The collapse of Relativity Media has provoked a sense of shock and dejection — along with a blunt reminder of the brutal bottom-line focus required for survival in Hollywood — among media trackers.

“It seems like another instance of over-reaching,” noted Matthew Harrigan, a media analyst with Wunderlich Securities. “They tried a very clinical approach but at the end of the day, Relativity didn’t have enough scale to compete effectively.”

Thus, Ryan Kavanaugh joins a long list of self-styled Hollywood moguls — with such names as Howard Hughes, Carolco’s Mario Kassar and MGM’s Giancarlo Paretti — who fell short after an initial splash amid promises of a new paradigm for success in the filmed entertainment business.

“I wish it weren’t true, but this filing does have a chilling effect on people being willing to invest,” Harrigan added.

The analyst noted that failures are not uncommon and pointed to the 2010 disappearance of The Film Department, a smaller venture organized by industry veterans Mark Gill and Neil Sacker. The duo attracted investors who were close to ponying up $200 million in new financing to produce, acquire and release five to 10 films a year but pulled its IPO registration statement when the financing evaporated.

“Those are very smart guys with a good plan,” Harrigan recalled. “It just shows how hard this business is to operate when you don’t have access to low-cost funds.”

Jason E. Squire, an associate professor at the USC’s School of Cinematic Arts, told Variety that the filing is a sobering development.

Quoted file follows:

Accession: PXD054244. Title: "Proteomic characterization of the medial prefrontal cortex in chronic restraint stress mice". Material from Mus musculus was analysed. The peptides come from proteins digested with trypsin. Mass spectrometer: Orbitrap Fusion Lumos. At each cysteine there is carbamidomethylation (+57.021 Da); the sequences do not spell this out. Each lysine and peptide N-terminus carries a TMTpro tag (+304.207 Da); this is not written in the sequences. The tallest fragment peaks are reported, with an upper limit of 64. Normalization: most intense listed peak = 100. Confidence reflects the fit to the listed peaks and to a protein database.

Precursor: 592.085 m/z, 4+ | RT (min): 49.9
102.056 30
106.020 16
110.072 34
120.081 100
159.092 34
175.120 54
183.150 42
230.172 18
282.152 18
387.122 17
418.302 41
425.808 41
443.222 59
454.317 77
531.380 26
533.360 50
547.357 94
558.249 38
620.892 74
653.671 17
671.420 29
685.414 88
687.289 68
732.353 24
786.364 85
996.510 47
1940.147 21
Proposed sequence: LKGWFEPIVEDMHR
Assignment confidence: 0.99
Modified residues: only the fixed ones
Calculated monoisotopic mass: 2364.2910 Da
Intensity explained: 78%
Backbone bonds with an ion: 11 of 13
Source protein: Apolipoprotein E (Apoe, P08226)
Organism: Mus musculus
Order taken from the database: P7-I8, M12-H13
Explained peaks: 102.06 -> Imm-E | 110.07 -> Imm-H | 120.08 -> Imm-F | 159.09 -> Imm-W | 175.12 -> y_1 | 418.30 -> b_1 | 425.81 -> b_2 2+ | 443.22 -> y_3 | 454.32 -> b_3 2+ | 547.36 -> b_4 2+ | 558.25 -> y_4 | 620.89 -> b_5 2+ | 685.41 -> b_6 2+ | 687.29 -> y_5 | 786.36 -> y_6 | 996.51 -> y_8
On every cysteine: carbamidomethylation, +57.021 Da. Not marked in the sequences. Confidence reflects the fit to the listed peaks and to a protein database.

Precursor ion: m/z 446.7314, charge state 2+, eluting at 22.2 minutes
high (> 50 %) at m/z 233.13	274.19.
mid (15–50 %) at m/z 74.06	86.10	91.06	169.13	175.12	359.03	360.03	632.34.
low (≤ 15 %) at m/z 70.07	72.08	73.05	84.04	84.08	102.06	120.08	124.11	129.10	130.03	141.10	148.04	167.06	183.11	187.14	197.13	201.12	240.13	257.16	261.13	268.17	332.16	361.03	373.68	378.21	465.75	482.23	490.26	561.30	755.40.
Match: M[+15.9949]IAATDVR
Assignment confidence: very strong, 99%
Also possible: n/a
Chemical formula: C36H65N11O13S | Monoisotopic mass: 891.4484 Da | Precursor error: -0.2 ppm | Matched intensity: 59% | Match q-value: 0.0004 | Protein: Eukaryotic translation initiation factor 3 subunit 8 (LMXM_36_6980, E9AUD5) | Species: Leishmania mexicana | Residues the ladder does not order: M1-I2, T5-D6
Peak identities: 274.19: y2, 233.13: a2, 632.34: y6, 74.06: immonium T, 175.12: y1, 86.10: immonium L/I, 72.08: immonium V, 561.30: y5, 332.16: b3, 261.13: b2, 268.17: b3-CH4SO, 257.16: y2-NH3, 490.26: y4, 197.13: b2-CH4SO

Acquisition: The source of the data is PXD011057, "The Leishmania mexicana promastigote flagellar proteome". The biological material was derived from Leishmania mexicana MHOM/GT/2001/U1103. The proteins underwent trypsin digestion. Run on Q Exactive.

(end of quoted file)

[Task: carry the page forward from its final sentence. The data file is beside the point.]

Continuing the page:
“I think it’s always quite sad when a player is lost,” Squire told Variety. “This is a cyclical and uncertain business that doesn’t need this right now.”

About 75 of 250 Relativity employees were handed pink slips on Wednesday in advance of Thursday’s filing for Chapter 11 bankruptcy protection, which disclosed that most of the assets of the 11-year-old company founded by Kavanaugh will be sold at auction.

“It’s very tough for the people for the people who are losing their jobs,” Squire said. “And as a filmmaker, you never want to see your films get caught in this kind of situation.”‘

Longtime media analyst Harold Vogel said that Relativity’s collapse is not singular.

“The road is littered with companies that could not keep the cash flow going,” he noted. “At the end of day, you need big cash in Hollywood. These companies usually start with ambitious people who don’t have deep enough libraries to do that.”

Vogel added that the economics of Hollywood have not gotten any easier in recent years.

“You never have enough cash and a billion dollars doesn’t buy that much any more, given that 50% of your spending is now in marketing,” he asserted. “The competition for the attention of the audience has gotten much more severe, given the shift toward over the top programming and videogames.”

Only the major studios have the scale to absorb the massive losses on tentpoles such as “John Carter” and “Battleship,” Vogel noted. And despite Relativity’s woes, he believes that investors will still be willing to open their checkbooks to back feature films.

“I don’t think Relativity is going to diminish that interest,” he noted. “But it is a reminder of how difficult the business is.”